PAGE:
degradation is thus: (B, E and F) > B > ( B and E ) > (B and F) > (E and F) > E > F. Results obtained showed that treatment with B,E and F combined together yielded the highest percentage of oil degradation (97%, and 95% for samples P and D respectively), followed by B (96% and 81% for samples D and P respectively). This finding suggests that Bacillus sp is a viable microbial strain for bioremediation of oil-contaminated soil when biostimulated by adding fertilizer combined with emulsification (B, E and F). The percentage of oil degraded in sample P and D are almost the same (97 and 95% respectively) and there is significant difference (P < 0.05) in the trend of degradation for D and P this may be because, even though the samples contained oil (contaminant) with almost the same composition but differ in the number of carbon chain and other physical factors like density, viscosity etc.

Chapter one of Bioremediation Of Oil-Contaminated Soil Using Emulsifier (Liquid Soap), Npk Fertilizer And Microbial (Bacillus Sp) Treatment

Background Study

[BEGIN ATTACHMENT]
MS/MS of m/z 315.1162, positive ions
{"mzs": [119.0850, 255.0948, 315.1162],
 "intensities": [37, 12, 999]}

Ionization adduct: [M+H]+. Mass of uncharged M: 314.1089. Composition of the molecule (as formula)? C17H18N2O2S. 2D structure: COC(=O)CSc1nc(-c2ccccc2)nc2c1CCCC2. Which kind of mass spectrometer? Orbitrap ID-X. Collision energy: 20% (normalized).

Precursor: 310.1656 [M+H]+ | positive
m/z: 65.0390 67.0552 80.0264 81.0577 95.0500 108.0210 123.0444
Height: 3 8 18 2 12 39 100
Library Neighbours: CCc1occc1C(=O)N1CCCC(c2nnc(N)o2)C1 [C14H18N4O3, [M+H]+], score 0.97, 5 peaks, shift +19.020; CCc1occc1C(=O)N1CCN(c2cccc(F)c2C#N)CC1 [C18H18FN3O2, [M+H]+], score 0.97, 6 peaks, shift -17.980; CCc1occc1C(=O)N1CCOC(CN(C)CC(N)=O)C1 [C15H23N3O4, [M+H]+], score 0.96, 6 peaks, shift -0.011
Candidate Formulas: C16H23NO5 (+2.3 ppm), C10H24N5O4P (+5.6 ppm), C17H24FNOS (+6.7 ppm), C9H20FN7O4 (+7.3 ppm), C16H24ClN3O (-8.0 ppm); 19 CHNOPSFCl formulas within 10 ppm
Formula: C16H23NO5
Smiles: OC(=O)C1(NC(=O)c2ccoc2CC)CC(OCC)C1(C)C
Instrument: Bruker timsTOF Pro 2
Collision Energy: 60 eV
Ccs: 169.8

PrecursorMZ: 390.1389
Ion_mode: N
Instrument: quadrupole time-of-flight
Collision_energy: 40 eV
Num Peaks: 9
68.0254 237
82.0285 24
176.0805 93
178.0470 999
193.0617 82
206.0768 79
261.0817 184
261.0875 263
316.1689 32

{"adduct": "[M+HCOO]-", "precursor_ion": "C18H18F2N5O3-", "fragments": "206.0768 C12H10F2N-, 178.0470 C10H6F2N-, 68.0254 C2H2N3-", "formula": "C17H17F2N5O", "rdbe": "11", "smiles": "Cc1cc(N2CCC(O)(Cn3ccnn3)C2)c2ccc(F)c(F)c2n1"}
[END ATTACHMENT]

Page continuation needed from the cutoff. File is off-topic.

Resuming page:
One of the major environmental problems in the world today is hydrocarbon contamination resulting from the activities related to the petrochemical industry. In Nigeria, oil pollution problems have been prevalent since the commencement of oil exploration and development of the petroleum industry (Okoh et al., 2001). Accidental release of petroleum products are of particular concern in the environment. Hydrocarbon components have been known to belong to the family of carcinogens and neurotoxic organic pollutants. Currently accepted disposal methods of incineration or burial insecure landfills can become prohibitively expensive when amounts of contaminants are large. The deleterious effect of pollutants on the environment has led to increased awareness and vigilance against contamination of the Niger Delta environment. In relatively recent times in Nigeria, there has been remarkable increase in population, urbanization and industrial activities, (Eze and Okpokwasili, 2010). The release of crude oil into the environment by oil spills is receiving worldwide attention (Millioli et al., 2009). Bioremediation which has been defined as biological response to environmental abuse has continued to receive research attention across the globe (Hammer, 1993). Bioremediation has been described as the use of living microorganisms to degrade environmental pollution. In order words, it is a technology for removing pollutants from the environment thus restoring the original natural environment (Sasikuma and Papmazath, 2003). The long term aim of bioremediation designs is to present cost effective designs which reduces the pollutant to a level referred to as low as reasonable and practicably possible (ALARP). In order to achieve this cost effectiveness, researchers all over the world have begun to pay research attention to the use of organic waste as the source of limiting nutrients for effective bioremediation (Ibiene et al., 2011).